Solicitor General Elizabeth Prelogar wrote in a recent 27-page brief that Amgen’s arguments “lack merit and further review is not warranted.”

The case traces back to a suit filed in 2014 against Sanofi and Regeneron’s Praluent, which ended up beating Amgen’s PCSK9 blockbuster Repatha to market by a month just a year later.

Klick Health gath­ers biotech and phar­ma lu­mi­nar­ies to dis­cuss in­dus­try in­no­va­tions, in­vest­ments and fu­ture

At Klick Health’s first Ideas Exchange conference with biotech and pharma industry insiders since before the pandemic began, it was no surprise many conversations included Covid topics. Yet while vaccines and treatments were discussed, so too were the effects on drug development, federal responses, health inequities — and what to do now and next.

George Yancopoulos, chief scientist and cofounder of Regeneron, opened the conference responding to a question from Acorda CEO Ron Cohen about the spotlight on the industry during Covid and some of the “flak” biopharma has taken in the past.

FDA's out­side ex­perts vote in fa­vor of Fer­ring's fe­cal trans­plant for C. dif­fi­cile, set­ting the stage for Seres

FDA’s outside advisors voted in favor of Ferring Pharmaceuticals’ RBX2660, an experimental poop-based drug implant that the company says would be the first microbiota-based live biotherapeutic to receive an FDA green light.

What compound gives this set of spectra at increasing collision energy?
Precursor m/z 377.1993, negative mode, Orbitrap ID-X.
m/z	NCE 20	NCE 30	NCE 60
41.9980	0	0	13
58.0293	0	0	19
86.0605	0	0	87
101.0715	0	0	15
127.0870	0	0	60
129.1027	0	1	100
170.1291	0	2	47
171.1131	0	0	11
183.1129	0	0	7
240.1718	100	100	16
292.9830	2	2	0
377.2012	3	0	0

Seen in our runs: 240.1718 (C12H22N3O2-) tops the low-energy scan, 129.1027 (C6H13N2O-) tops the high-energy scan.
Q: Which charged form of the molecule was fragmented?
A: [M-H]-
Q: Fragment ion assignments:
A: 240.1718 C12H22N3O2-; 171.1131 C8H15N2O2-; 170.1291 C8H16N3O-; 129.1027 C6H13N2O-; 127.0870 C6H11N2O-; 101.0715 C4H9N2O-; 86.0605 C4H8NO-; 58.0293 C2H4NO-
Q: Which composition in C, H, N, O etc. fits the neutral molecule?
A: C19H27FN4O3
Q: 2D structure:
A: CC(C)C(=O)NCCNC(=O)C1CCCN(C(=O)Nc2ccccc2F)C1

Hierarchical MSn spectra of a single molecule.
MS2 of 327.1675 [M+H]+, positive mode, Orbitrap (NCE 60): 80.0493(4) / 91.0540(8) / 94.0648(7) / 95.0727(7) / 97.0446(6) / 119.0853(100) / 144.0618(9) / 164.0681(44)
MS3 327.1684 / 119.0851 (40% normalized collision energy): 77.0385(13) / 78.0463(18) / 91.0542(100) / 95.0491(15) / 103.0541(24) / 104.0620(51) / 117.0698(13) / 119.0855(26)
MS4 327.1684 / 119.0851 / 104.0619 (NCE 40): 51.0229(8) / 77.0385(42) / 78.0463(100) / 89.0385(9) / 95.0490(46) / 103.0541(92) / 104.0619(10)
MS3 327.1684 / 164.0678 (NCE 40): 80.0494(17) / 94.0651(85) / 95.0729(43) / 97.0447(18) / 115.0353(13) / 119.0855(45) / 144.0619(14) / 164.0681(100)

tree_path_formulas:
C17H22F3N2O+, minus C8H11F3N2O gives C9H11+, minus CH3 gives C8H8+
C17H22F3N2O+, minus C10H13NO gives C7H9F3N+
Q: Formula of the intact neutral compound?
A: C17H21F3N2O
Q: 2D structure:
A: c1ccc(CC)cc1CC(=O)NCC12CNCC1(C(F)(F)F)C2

That was a point repeatedly discussed during the Vaccines and Related Biological Products Advisory Committee, or VRBPAC, meeting Thursday when evaluating Ferring’s fecal microbiota transplant, or FMT, for reducing the recurrence of Clostridioides difficile infection in adults who have received antibiotics. Multiple members brought up the need for a regulated product amid a landscape of unregulated FMTs already happening in clinical care.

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Vas Narasimhan, Novartis CEO (Simon Dawson/Bloomberg via Getty Images)

No­var­tis un­veils 'US-first' strat­e­gy ahead of San­doz spin­off

Weeks after announcing the spinoff of generics arm Sandoz, Vas Narasimhan paints a picture of the new, slimmer Novartis — with a “US-first mindset,” he said at an investor event on Thursday.

The CEO unveiled ambitious plans to become a top-five player in the US by 2027 at Novartis’ “Meet the Management” event in Basel, Switzerland, which means ramping up clinical trials in the states and “building capability and talent, among other things.” The company’s also shooting for a top-three ranking in China.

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Pfiz­er sacks phar­ma com­pe­ti­tion in ear­ly NFL TV ad­ver­tis­ing sea­son

If pharma advertising had a fantasy football league, Pfizer would be crushing the competition. A dive into the National Football League’s TV commercial buys across early season games by iSpot shows a hefty lead with its Covid-19 Comirnaty vaccine ads.

More than 175 million impressions with $9.5 million in media spending put Pfizer in the top spot with a 65% share of voice across NFL pharma spending, according to the real-time TV ad tracker. In a distant second place is Bristol Myers Squibb’s Opdivo with 44 million impressions, $5.2 million in spending and a 16% share, followed by BMS’ Zeposia with 31 million impressions, $3.3 million in media buys and an 11% share.